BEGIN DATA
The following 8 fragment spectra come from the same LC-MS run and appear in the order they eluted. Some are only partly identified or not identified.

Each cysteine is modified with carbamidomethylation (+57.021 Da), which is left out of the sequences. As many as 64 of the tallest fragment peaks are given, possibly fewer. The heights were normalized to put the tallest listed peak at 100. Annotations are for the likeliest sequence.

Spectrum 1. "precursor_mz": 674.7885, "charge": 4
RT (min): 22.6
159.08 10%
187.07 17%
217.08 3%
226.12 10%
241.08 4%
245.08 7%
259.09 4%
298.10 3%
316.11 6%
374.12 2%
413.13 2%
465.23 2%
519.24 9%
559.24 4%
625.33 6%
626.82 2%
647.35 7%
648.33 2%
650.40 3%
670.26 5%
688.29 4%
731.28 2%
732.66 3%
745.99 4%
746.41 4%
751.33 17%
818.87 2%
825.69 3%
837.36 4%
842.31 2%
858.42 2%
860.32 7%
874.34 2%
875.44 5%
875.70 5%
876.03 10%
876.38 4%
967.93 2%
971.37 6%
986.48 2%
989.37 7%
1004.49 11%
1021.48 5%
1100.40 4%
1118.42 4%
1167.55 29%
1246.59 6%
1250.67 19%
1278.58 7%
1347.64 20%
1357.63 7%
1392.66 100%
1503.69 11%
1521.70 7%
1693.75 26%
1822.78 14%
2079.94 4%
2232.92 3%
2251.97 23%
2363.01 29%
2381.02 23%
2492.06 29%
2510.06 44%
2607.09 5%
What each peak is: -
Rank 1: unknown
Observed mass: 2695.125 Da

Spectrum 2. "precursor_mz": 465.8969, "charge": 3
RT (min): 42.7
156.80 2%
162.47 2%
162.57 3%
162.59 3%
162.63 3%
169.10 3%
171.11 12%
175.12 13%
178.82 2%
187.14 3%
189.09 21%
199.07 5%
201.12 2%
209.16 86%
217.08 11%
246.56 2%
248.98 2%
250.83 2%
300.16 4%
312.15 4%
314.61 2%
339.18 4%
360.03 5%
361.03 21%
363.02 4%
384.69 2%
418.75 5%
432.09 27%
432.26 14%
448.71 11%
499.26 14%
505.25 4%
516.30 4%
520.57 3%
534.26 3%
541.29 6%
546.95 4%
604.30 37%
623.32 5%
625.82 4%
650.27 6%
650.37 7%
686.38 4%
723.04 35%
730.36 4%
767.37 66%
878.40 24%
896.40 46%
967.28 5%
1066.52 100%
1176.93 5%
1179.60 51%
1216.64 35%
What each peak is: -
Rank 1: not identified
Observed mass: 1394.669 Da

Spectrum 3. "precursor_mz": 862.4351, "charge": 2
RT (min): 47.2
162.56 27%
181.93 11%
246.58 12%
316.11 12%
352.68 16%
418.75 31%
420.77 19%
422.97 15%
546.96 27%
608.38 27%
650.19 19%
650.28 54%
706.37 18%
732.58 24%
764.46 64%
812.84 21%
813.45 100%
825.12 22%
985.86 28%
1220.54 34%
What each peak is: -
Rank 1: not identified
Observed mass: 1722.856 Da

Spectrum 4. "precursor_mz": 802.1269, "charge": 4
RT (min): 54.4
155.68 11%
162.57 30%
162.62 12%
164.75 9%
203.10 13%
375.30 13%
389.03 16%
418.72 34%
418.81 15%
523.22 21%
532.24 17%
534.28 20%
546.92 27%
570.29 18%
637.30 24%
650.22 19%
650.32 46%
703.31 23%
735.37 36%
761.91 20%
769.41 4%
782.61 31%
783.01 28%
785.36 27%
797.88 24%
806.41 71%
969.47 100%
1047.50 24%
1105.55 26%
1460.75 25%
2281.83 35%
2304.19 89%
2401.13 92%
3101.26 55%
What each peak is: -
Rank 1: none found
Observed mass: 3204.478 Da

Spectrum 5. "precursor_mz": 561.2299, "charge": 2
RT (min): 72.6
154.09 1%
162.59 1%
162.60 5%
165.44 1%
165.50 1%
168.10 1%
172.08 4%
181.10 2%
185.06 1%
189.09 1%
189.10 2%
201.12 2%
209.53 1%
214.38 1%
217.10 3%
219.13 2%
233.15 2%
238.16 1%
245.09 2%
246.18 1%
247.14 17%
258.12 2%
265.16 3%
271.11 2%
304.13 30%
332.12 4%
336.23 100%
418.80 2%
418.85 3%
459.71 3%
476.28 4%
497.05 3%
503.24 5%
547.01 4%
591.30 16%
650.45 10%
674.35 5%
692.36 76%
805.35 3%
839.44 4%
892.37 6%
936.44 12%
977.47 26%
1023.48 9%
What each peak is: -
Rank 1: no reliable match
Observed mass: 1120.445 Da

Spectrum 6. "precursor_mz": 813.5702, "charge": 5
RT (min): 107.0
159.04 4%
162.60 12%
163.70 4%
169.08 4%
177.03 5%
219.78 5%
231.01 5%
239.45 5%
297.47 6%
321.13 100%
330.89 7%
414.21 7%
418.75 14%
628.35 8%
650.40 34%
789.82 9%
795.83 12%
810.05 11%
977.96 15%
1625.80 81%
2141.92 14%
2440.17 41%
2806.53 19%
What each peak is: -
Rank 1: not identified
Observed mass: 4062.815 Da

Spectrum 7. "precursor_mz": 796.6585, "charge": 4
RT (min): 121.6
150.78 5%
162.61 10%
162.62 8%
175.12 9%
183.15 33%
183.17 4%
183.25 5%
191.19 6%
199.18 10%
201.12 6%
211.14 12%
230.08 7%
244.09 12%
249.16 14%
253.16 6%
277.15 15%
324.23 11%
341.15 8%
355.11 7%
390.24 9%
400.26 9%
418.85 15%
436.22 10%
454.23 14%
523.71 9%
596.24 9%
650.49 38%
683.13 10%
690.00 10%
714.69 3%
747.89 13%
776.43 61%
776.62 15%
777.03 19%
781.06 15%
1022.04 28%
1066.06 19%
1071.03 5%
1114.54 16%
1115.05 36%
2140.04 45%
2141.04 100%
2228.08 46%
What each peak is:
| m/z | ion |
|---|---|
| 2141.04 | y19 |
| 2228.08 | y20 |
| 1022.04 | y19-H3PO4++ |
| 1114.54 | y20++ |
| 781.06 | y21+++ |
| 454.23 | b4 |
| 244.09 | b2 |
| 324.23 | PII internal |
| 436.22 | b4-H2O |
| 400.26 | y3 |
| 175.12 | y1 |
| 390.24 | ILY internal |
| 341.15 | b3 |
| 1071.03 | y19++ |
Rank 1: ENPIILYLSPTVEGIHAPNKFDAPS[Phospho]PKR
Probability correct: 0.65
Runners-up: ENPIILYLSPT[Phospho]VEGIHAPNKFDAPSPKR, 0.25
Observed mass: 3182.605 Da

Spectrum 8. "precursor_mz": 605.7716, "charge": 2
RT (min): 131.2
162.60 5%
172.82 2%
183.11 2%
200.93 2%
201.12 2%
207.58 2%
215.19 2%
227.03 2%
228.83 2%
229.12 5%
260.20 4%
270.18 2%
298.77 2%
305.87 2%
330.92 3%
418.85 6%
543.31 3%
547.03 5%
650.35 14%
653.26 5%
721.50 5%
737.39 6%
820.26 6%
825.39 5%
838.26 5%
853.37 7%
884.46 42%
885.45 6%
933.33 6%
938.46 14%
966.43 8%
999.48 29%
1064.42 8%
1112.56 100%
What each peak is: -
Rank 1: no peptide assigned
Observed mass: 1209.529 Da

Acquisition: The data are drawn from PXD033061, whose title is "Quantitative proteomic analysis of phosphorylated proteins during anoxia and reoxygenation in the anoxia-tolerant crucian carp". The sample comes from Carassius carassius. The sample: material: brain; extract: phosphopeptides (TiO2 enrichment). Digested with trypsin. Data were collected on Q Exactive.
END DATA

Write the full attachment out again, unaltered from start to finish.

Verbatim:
The following 8 fragment spectra come from the same LC-MS run and appear in the order they eluted. Some are only partly identified or not identified.

Each cysteine is modified with carbamidomethylation (+57.021 Da), which is left out of the sequences. As many as 64 of the tallest fragment peaks are given, possibly fewer. The heights were normalized to put the tallest listed peak at 100. Annotations are for the likeliest sequence.

Spectrum 1. "precursor_mz": 674.7885, "charge": 4
RT (min): 22.6
159.08 10%
187.07 17%
217.08 3%
226.12 10%
241.08 4%
245.08 7%
259.09 4%
298.10 3%
316.11 6%
374.12 2%
413.13 2%
465.23 2%
519.24 9%
559.24 4%
625.33 6%
626.82 2%
647.35 7%
648.33 2%
650.40 3%
670.26 5%
688.29 4%
731.28 2%
732.66 3%
745.99 4%
746.41 4%
751.33 17%
818.87 2%
825.69 3%
837.36 4%
842.31 2%
858.42 2%
860.32 7%
874.34 2%
875.44 5%
875.70 5%
876.03 10%
876.38 4%
967.93 2%
971.37 6%
986.48 2%
989.37 7%
1004.49 11%
1021.48 5%
1100.40 4%
1118.42 4%
1167.55 29%
1246.59 6%
1250.67 19%
1278.58 7%
1347.64 20%
1357.63 7%
1392.66 100%
1503.69 11%
1521.70 7%
1693.75 26%
1822.78 14%
2079.94 4%
2232.92 3%
2251.97 23%
2363.01 29%
2381.02 23%
2492.06 29%
2510.06 44%
2607.09 5%
What each peak is: -
Rank 1: unknown
Observed mass: 2695.125 Da

Spectrum 2. "precursor_mz": 465.8969, "charge": 3
RT (min): 42.7
156.80 2%
162.47 2%
162.57 3%
162.59 3%
162.63 3%
169.10 3%
171.11 12%
175.12 13%
178.82 2%
187.14 3%
189.09 21%
199.07 5%
201.12 2%
209.16 86%
217.08 11%
246.56 2%
248.98 2%
250.83 2%
300.16 4%
312.15 4%
314.61 2%
339.18 4%
360.03 5%
361.03 21%
363.02 4%
384.69 2%
418.75 5%
432.09 27%
432.26 14%
448.71 11%
499.26 14%
505.25 4%
516.30 4%
520.57 3%
534.26 3%
541.29 6%
546.95 4%
604.30 37%
623.32 5%
625.82 4%
650.27 6%
650.37 7%
686.38 4%
723.04 35%
730.36 4%
767.37 66%
878.40 24%
896.40 46%
967.28 5%
1066.52 100%
1176.93 5%
1179.60 51%
1216.64 35%
What each peak is: -
Rank 1: not identified
Observed mass: 1394.669 Da

Spectrum 3. "precursor_mz": 862.4351, "charge": 2
RT (min): 47.2
162.56 27%
181.93 11%
246.58 12%
316.11 12%
352.68 16%
418.75 31%
420.77 19%
422.97 15%
546.96 27%
608.38 27%
650.19 19%
650.28 54%
706.37 18%
732.58 24%
764.46 64%
812.84 21%
813.45 100%
825.12 22%
985.86 28%
1220.54 34%
What each peak is: -
Rank 1: not identified
Observed mass: 1722.856 Da

Spectrum 4. "precursor_mz": 802.1269, "charge": 4
RT (min): 54.4
155.68 11%
162.57 30%
162.62 12%
164.75 9%
203.10 13%
375.30 13%
389.03 16%
418.72 34%
418.81 15%
523.22 21%
532.24 17%
534.28 20%
546.92 27%
570.29 18%
637.30 24%
650.22 19%
650.32 46%
703.31 23%
735.37 36%
761.91 20%
769.41 4%
782.61 31%
783.01 28%
785.36 27%
797.88 24%
806.41 71%
969.47 100%
1047.50 24%
1105.55 26%
1460.75 25%
2281.83 35%
2304.19 89%
2401.13 92%
3101.26 55%
What each peak is: -
Rank 1: none found
Observed mass: 3204.478 Da

Spectrum 5. "precursor_mz": 561.2299, "charge": 2
RT (min): 72.6
154.09 1%
162.59 1%
162.60 5%
165.44 1%
165.50 1%
168.10 1%
172.08 4%
181.10 2%
185.06 1%
189.09 1%
189.10 2%
201.12 2%
209.53 1%
214.38 1%
217.10 3%
219.13 2%
233.15 2%
238.16 1%
245.09 2%
246.18 1%
247.14 17%
258.12 2%
265.16 3%
271.11 2%
304.13 30%
332.12 4%
336.23 100%
418.80 2%
418.85 3%
459.71 3%
476.28 4%
497.05 3%
503.24 5%
547.01 4%
591.30 16%
650.45 10%
674.35 5%
692.36 76%
805.35 3%
839.44 4%
892.37 6%
936.44 12%
977.47 26%
1023.48 9%
What each peak is: -
Rank 1: no reliable match
Observed mass: 1120.445 Da

Spectrum 6. "precursor_mz": 813.5702, "charge": 5
RT (min): 107.0
159.04 4%
162.60 12%
163.70 4%
169.08 4%
177.03 5%
219.78 5%
231.01 5%
239.45 5%
297.47 6%
321.13 100%
330.89 7%
414.21 7%
418.75 14%
628.35 8%
650.40 34%
789.82 9%
795.83 12%
810.05 11%
977.96 15%
1625.80 81%
2141.92 14%
2440.17 41%
2806.53 19%
What each peak is: -
Rank 1: not identified
Observed mass: 4062.815 Da

Spectrum 7. "precursor_mz": 796.6585, "charge": 4
RT (min): 121.6
150.78 5%
162.61 10%
162.62 8%
175.12 9%
183.15 33%
183.17 4%
183.25 5%
191.19 6%
199.18 10%
201.12 6%
211.14 12%
230.08 7%
244.09 12%
249.16 14%
253.16 6%
277.15 15%
324.23 11%
341.15 8%
355.11 7%
390.24 9%
400.26 9%
418.85 15%
436.22 10%
454.23 14%
523.71 9%
596.24 9%
650.49 38%
683.13 10%
690.00 10%
714.69 3%
747.89 13%
776.43 61%
776.62 15%
777.03 19%
781.06 15%
1022.04 28%
1066.06 19%
1071.03 5%
1114.54 16%
1115.05 36%
2140.04 45%
2141.04 100%
2228.08 46%
What each peak is:
| m/z | ion |
|---|---|
| 2141.04 | y19 |
| 2228.08 | y20 |
| 1022.04 | y19-H3PO4++ |
| 1114.54 | y20++ |
| 781.06 | y21+++ |
| 454.23 | b4 |
| 244.09 | b2 |
| 324.23 | PII internal |
| 436.22 | b4-H2O |
| 400.26 | y3 |
| 175.12 | y1 |
| 390.24 | ILY internal |
| 341.15 | b3 |
| 1071.03 | y19++ |
Rank 1: ENPIILYLSPTVEGIHAPNKFDAPS[Phospho]PKR
Probability correct: 0.65
Runners-up: ENPIILYLSPT[Phospho]VEGIHAPNKFDAPSPKR, 0.25
Observed mass: 3182.605 Da

Spectrum 8. "precursor_mz": 605.7716, "charge": 2
RT (min): 131.2
162.60 5%
172.82 2%
183.11 2%
200.93 2%
201.12 2%
207.58 2%
215.19 2%
227.03 2%
228.83 2%
229.12 5%
260.20 4%
270.18 2%
298.77 2%
305.87 2%
330.92 3%
418.85 6%
543.31 3%
547.03 5%
650.35 14%
653.26 5%
721.50 5%
737.39 6%
820.26 6%
825.39 5%
838.26 5%
853.37 7%
884.46 42%
885.45 6%
933.33 6%
938.46 14%
966.43 8%
999.48 29%
1064.42 8%
1112.56 100%
What each peak is: -
Rank 1: no peptide assigned
Observed mass: 1209.529 Da

Acquisition: The data are drawn from PXD033061, whose title is "Quantitative proteomic analysis of phosphorylated proteins during anoxia and reoxygenation in the anoxia-tolerant crucian carp". The sample comes from Carassius carassius. The sample: material: brain; extract: phosphopeptides (TiO2 enrichment). Digested with trypsin. Data were collected on Q Exactive.